(Sample Material) IAS Mains GS Online Coaching : Paper 1 - "Modern History (Part -2)"

Sample Material of Our IAS Mains GS Online Coaching Programme

Subject: General Studies (Paper 1 - Indian Heritage and Culture, History & Geography of the World & Society)

Topic: Modern History (Part -2)


The political instability in the country alter the death of Aurangzeb had its effect on the social, religious and economic condition of the people. For a long time, there was practically no authority, no admi­nistration, no law and no security in vast areas of the country. Anarchy was the order of the day. The strong prevailed over the weak. The Indians had very bad time in every way.

Social Condition

Social life in the eighteenth century was marked by stagnation and dependence on the past. There was no uniform's of culture and social patterns all over the country. People were divided by religion, region, tribe, language and caste. The social life of the upper classes was different in many ways from the life of the lower classes. There were pronounced social disparities. The higher classes and castes were over-conscious of their supremacy and superiority. The entire wealth of the country was concentrated in the hands of the higher classes while the masses lacked the barest necessities of life. The Muslim concept of equality and fratern­ity had vanished so completely that a Muslim Sharif could not bear to see a Muslim Radhil trying to come in any way near him in social status. The different castes among the Hindus were jealous of their rights and each caste and every group was isolated within its own customs and social traditions. Any deviation from established laws and conventions resulted in excommunication. The people were so much absorbed in the celebra­tion of marriages, feasts, festivals and other family ceremonies that they had no urge to create new social values.

The social system in the eighteenth century had two aspects. One aspect was a grading on ‘he basis of official power and position. The second aspect was an ordering based on religion and the traditional divisions of society. The first was a reflection of the political system. The second comprised the castes and sub-castes among the Hindus and a rigid grading in Muslim society on the basis of Kufr.

Four Castes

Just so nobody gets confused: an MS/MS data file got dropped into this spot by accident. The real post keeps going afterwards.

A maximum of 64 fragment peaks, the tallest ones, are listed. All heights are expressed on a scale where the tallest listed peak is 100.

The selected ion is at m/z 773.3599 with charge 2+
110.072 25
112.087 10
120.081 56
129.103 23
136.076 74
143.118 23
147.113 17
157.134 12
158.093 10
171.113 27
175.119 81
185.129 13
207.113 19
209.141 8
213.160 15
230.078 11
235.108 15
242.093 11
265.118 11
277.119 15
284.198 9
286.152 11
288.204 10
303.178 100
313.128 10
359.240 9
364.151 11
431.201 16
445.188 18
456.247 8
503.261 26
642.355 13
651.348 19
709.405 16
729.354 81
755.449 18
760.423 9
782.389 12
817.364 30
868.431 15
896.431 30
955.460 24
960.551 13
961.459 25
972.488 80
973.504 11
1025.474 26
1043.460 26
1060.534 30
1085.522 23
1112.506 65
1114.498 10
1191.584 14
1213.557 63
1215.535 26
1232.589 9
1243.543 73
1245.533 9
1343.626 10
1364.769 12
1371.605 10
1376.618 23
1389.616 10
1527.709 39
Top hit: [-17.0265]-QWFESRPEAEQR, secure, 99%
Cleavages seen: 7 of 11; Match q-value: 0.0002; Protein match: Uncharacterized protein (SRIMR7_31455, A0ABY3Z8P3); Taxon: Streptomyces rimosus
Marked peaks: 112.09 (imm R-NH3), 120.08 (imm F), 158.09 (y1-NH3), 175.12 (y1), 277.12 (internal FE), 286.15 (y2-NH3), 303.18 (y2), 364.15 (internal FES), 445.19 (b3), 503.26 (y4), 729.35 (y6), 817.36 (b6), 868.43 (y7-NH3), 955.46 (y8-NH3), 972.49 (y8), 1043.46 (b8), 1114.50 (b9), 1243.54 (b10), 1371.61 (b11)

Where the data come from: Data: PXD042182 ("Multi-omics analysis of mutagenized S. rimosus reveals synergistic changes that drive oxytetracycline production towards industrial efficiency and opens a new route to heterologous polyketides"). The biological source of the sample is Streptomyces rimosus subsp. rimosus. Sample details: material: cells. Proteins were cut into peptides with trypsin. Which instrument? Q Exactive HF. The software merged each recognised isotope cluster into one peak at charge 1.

The Hindu society was divided into four parts, viz... the Brahmans, Kshatriyas, Vaisyas and Sudras. The Brahman was the priest, the sole exponent of religion as well as the teacher and guide. To quote Crau-furd. “Their caste is the only repository of the literature that yet remains; to them alone is entrusted the education of youth; they are the sole inter­preters of the law and the only expounders of their religion.” Both the ignorant and the educated were superstitious and the Brahmans exploited the innate human fear of the unknown. The hereditary occupation of the Kshatriyas was to wield temporal power. The kings, ministers and soldiers generally belonged to this class. The question whether the Kshatriyas were actually doing in this period what they were supposed ‘a do is aptly answered by Nagari Dass, the Hindi poet, who has observed that the Kshatriyas were greedy and selfish. They never did any good 10 anybody and were not compassionate. If they saw a beautiful woman in the house of a poor man, their strength of arm lay only in their effort to grab her lor themselves. The Vaisyas were the community of business­men. They had two broad divisions. One branch took to trade and the ether to agriculture. It was the former who were typical of their class. They were the usurers and the sole aim of their life was to live on the interest of the money that they gave as loans. A Bania was notorious for his love of moni’s. He was looked down upon by the society for that reason. The Sudras comprised the mass of the people. They included the aborigines admitted to the Hindu community. Their salvation was sup­posed to lie in the direct and indirect service rendered by them to the three upper classes*. Below these four castes were the Antyajas with theii-right guilds of craftsmen. They had to live at a distance from the higher rates and still rendered their services to them. The lowest of the low ‘were the Hadis. Doms and Chandalas.